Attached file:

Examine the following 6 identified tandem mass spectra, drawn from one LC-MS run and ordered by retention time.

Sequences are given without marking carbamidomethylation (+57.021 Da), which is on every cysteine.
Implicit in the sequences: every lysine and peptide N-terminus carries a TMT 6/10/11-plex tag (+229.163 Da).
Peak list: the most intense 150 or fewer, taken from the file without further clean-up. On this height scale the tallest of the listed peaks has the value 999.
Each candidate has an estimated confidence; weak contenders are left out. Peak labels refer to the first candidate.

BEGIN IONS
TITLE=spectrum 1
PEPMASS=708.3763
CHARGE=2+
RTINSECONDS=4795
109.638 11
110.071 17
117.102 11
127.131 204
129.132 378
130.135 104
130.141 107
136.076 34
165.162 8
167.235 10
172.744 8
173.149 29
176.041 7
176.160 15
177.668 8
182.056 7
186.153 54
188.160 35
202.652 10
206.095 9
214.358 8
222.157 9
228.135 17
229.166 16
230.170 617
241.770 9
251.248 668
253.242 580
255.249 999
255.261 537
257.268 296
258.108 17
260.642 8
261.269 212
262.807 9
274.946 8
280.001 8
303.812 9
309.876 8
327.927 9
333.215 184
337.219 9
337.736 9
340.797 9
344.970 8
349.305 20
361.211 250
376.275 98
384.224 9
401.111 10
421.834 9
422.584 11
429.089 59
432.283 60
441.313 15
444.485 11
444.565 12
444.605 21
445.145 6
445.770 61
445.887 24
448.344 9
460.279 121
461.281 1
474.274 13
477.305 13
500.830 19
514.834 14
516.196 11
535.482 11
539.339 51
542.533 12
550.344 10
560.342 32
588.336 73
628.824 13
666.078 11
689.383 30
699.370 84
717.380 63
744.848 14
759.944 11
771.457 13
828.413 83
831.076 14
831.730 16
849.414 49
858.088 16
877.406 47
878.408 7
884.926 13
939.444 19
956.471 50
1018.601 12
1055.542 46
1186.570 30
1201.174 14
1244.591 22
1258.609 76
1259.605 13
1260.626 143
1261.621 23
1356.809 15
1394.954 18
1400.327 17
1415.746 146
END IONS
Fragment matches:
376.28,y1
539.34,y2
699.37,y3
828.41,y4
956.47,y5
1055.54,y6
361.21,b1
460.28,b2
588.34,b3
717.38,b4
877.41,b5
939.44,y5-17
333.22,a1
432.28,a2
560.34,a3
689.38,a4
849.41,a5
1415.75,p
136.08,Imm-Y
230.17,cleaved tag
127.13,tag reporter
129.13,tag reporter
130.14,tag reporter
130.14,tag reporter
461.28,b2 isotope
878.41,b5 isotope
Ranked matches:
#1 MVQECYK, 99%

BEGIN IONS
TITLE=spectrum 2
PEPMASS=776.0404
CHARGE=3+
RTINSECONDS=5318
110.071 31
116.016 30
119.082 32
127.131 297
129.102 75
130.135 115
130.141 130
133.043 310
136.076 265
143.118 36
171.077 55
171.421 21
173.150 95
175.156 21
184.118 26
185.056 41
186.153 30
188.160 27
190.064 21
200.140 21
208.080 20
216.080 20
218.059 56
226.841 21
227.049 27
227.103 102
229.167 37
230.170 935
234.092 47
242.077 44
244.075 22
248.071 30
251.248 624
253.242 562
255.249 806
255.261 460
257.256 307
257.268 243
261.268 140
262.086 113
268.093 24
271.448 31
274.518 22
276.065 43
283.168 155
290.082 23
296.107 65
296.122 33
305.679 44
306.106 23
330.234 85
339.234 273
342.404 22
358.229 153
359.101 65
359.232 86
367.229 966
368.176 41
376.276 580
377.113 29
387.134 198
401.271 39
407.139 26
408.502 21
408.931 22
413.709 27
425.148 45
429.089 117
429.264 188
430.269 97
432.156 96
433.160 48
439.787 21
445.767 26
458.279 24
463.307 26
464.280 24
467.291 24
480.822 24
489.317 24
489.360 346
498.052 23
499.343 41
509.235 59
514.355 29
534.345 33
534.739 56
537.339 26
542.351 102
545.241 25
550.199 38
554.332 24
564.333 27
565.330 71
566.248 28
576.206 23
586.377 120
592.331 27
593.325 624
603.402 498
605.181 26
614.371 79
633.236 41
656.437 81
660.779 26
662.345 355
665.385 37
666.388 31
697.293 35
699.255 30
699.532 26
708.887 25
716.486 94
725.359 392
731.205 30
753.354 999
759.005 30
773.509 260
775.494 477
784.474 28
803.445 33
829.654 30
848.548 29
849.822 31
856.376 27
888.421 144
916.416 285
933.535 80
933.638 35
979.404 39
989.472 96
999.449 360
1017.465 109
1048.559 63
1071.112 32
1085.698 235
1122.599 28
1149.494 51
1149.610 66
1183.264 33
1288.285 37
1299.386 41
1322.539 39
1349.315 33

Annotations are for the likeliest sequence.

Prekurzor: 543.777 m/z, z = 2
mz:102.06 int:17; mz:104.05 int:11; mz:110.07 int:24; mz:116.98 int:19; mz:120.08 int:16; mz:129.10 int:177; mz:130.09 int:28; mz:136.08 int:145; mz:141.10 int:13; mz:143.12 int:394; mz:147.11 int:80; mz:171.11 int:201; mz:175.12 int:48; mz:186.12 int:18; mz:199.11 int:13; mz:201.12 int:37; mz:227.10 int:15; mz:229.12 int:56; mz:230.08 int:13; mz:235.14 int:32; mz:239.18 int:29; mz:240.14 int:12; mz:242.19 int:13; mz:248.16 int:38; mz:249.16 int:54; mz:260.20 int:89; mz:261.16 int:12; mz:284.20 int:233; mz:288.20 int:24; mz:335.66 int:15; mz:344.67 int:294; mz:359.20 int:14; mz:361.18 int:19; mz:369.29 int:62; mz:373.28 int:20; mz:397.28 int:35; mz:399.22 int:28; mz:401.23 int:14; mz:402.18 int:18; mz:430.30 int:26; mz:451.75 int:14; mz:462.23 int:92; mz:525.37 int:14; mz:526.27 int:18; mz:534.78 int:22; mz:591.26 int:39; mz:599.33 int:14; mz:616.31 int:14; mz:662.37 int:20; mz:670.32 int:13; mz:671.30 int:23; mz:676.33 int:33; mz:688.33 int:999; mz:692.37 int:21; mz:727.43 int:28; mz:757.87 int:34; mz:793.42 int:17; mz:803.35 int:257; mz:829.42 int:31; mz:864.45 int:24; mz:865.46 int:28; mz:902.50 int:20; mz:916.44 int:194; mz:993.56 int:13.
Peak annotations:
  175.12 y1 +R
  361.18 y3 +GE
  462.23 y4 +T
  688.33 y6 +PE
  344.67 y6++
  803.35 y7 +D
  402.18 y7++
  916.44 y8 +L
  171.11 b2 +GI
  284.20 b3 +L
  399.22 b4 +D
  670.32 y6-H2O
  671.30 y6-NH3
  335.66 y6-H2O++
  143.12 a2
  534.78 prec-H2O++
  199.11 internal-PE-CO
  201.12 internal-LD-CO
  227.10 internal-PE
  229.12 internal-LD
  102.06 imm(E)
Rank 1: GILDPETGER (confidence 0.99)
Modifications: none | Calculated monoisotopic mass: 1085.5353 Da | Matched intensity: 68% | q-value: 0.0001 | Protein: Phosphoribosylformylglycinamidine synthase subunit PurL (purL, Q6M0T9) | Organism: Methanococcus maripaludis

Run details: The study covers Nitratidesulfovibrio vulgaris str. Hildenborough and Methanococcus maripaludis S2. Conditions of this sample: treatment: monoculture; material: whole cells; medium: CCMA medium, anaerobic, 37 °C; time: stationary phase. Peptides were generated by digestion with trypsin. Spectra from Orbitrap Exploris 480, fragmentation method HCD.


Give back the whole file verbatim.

Examine the following 6 identified tandem mass spectra, drawn from one LC-MS run and ordered by retention time.

Sequences are given without marking carbamidomethylation (+57.021 Da), which is on every cysteine.
Implicit in the sequences: every lysine and peptide N-terminus carries a TMT 6/10/11-plex tag (+229.163 Da).
Peak list: the most intense 150 or fewer, taken from the file without further clean-up. On this height scale the tallest of the listed peaks has the value 999.
Each candidate has an estimated confidence; weak contenders are left out. Peak labels refer to the first candidate.

BEGIN IONS
TITLE=spectrum 1
PEPMASS=708.3763
CHARGE=2+
RTINSECONDS=4795
109.638 11
110.071 17
117.102 11
127.131 204
129.132 378
130.135 104
130.141 107
136.076 34
165.162 8
167.235 10
172.744 8
173.149 29
176.041 7
176.160 15
177.668 8
182.056 7
186.153 54
188.160 35
202.652 10
206.095 9
214.358 8
222.157 9
228.135 17
229.166 16
230.170 617
241.770 9
251.248 668
253.242 580
255.249 999
255.261 537
257.268 296
258.108 17
260.642 8
261.269 212
262.807 9
274.946 8
280.001 8
303.812 9
309.876 8
327.927 9
333.215 184
337.219 9
337.736 9
340.797 9
344.970 8
349.305 20
361.211 250
376.275 98
384.224 9
401.111 10
421.834 9
422.584 11
429.089 59
432.283 60
441.313 15
444.485 11
444.565 12
444.605 21
445.145 6
445.770 61
445.887 24
448.344 9
460.279 121
461.281 1
474.274 13
477.305 13
500.830 19
514.834 14
516.196 11
535.482 11
539.339 51
542.533 12
550.344 10
560.342 32
588.336 73
628.824 13
666.078 11
689.383 30
699.370 84
717.380 63
744.848 14
759.944 11
771.457 13
828.413 83
831.076 14
831.730 16
849.414 49
858.088 16
877.406 47
878.408 7
884.926 13
939.444 19
956.471 50
1018.601 12
1055.542 46
1186.570 30
1201.174 14
1244.591 22
1258.609 76
1259.605 13
1260.626 143
1261.621 23
1356.809 15
1394.954 18
1400.327 17
1415.746 146
END IONS
Fragment matches:
376.28,y1
539.34,y2
699.37,y3
828.41,y4
956.47,y5
1055.54,y6
361.21,b1
460.28,b2
588.34,b3
717.38,b4
877.41,b5
939.44,y5-17
333.22,a1
432.28,a2
560.34,a3
689.38,a4
849.41,a5
1415.75,p
136.08,Imm-Y
230.17,cleaved tag
127.13,tag reporter
129.13,tag reporter
130.14,tag reporter
130.14,tag reporter
461.28,b2 isotope
878.41,b5 isotope
Ranked matches:
#1 MVQECYK, 99%

BEGIN IONS
TITLE=spectrum 2
PEPMASS=776.0404
CHARGE=3+
RTINSECONDS=5318
110.071 31
116.016 30
119.082 32
127.131 297
129.102 75
130.135 115
130.141 130
133.043 310
136.076 265
143.118 36
171.077 55
171.421 21
173.150 95
175.156 21
184.118 26
185.056 41
186.153 30
188.160 27
190.064 21
200.140 21
208.080 20
216.080 20
218.059 56
226.841 21
227.049 27
227.103 102
229.167 37
230.170 935
234.092 47
242.077 44
244.075 22
248.071 30
251.248 624
253.242 562
255.249 806
255.261 460
257.256 307
257.268 243
261.268 140
262.086 113
268.093 24
271.448 31
274.518 22
276.065 43
283.168 155
290.082 23
296.107 65
296.122 33
305.679 44
306.106 23
330.234 85
339.234 273
342.404 22
358.229 153
359.101 65
359.232 86
367.229 966
368.176 41
376.276 580
377.113 29
387.134 198
401.271 39
407.139 26
408.502 21
408.931 22
413.709 27
425.148 45
429.089 117
429.264 188
430.269 97
432.156 96
433.160 48
439.787 21
445.767 26
458.279 24
463.307 26
464.280 24
467.291 24
480.822 24
489.317 24
489.360 346
498.052 23
499.343 41
509.235 59
514.355 29
534.345 33
534.739 56
537.339 26
542.351 102
545.241 25
550.199 38
554.332 24
564.333 27
565.330 71
566.248 28
576.206 23
586.377 120
592.331 27
593.325 624
603.402 498
605.181 26
614.371 79
633.236 41
656.437 81
660.779 26
662.345 355
665.385 37
666.388 31
697.293 35
699.255 30
699.532 26
708.887 25
716.486 94
725.359 392
731.205 30
753.354 999
759.005 30
773.509 260
775.494 477
784.474 28
803.445 33
829.654 30
848.548 29
849.822 31
856.376 27
888.421 144
916.416 285
933.535 80
933.638 35
979.404 39
989.472 96
999.449 360
1017.465 109
1048.559 63
1071.112 32
1085.698 235
1122.599 28
1149.494 51
1149.610 66
1183.264 33
1288.285 37
1299.386 41
1322.539 39
1349.315 33

Annotations are for the likeliest sequence.

Prekurzor: 543.777 m/z, z = 2
mz:102.06 int:17; mz:104.05 int:11; mz:110.07 int:24; mz:116.98 int:19; mz:120.08 int:16; mz:129.10 int:177; mz:130.09 int:28; mz:136.08 int:145; mz:141.10 int:13; mz:143.12 int:394; mz:147.11 int:80; mz:171.11 int:201; mz:175.12 int:48; mz:186.12 int:18; mz:199.11 int:13; mz:201.12 int:37; mz:227.10 int:15; mz:229.12 int:56; mz:230.08 int:13; mz:235.14 int:32; mz:239.18 int:29; mz:240.14 int:12; mz:242.19 int:13; mz:248.16 int:38; mz:249.16 int:54; mz:260.20 int:89; mz:261.16 int:12; mz:284.20 int:233; mz:288.20 int:24; mz:335.66 int:15; mz:344.67 int:294; mz:359.20 int:14; mz:361.18 int:19; mz:369.29 int:62; mz:373.28 int:20; mz:397.28 int:35; mz:399.22 int:28; mz:401.23 int:14; mz:402.18 int:18; mz:430.30 int:26; mz:451.75 int:14; mz:462.23 int:92; mz:525.37 int:14; mz:526.27 int:18; mz:534.78 int:22; mz:591.26 int:39; mz:599.33 int:14; mz:616.31 int:14; mz:662.37 int:20; mz:670.32 int:13; mz:671.30 int:23; mz:676.33 int:33; mz:688.33 int:999; mz:692.37 int:21; mz:727.43 int:28; mz:757.87 int:34; mz:793.42 int:17; mz:803.35 int:257; mz:829.42 int:31; mz:864.45 int:24; mz:865.46 int:28; mz:902.50 int:20; mz:916.44 int:194; mz:993.56 int:13.
Peak annotations:
  175.12 y1 +R
  361.18 y3 +GE
  462.23 y4 +T
  688.33 y6 +PE
  344.67 y6++
  803.35 y7 +D
  402.18 y7++
  916.44 y8 +L
  171.11 b2 +GI
  284.20 b3 +L
  399.22 b4 +D
  670.32 y6-H2O
  671.30 y6-NH3
  335.66 y6-H2O++
  143.12 a2
  534.78 prec-H2O++
  199.11 internal-PE-CO
  201.12 internal-LD-CO
  227.10 internal-PE
  229.12 internal-LD
  102.06 imm(E)
Rank 1: GILDPETGER (confidence 0.99)
Modifications: none | Calculated monoisotopic mass: 1085.5353 Da | Matched intensity: 68% | q-value: 0.0001 | Protein: Phosphoribosylformylglycinamidine synthase subunit PurL (purL, Q6M0T9) | Organism: Methanococcus maripaludis

Run details: The study covers Nitratidesulfovibrio vulgaris str. Hildenborough and Methanococcus maripaludis S2. Conditions of this sample: treatment: monoculture; material: whole cells; medium: CCMA medium, anaerobic, 37 °C; time: stationary phase. Peptides were generated by digestion with trypsin. Spectra from Orbitrap Exploris 480, fragmentation method HCD.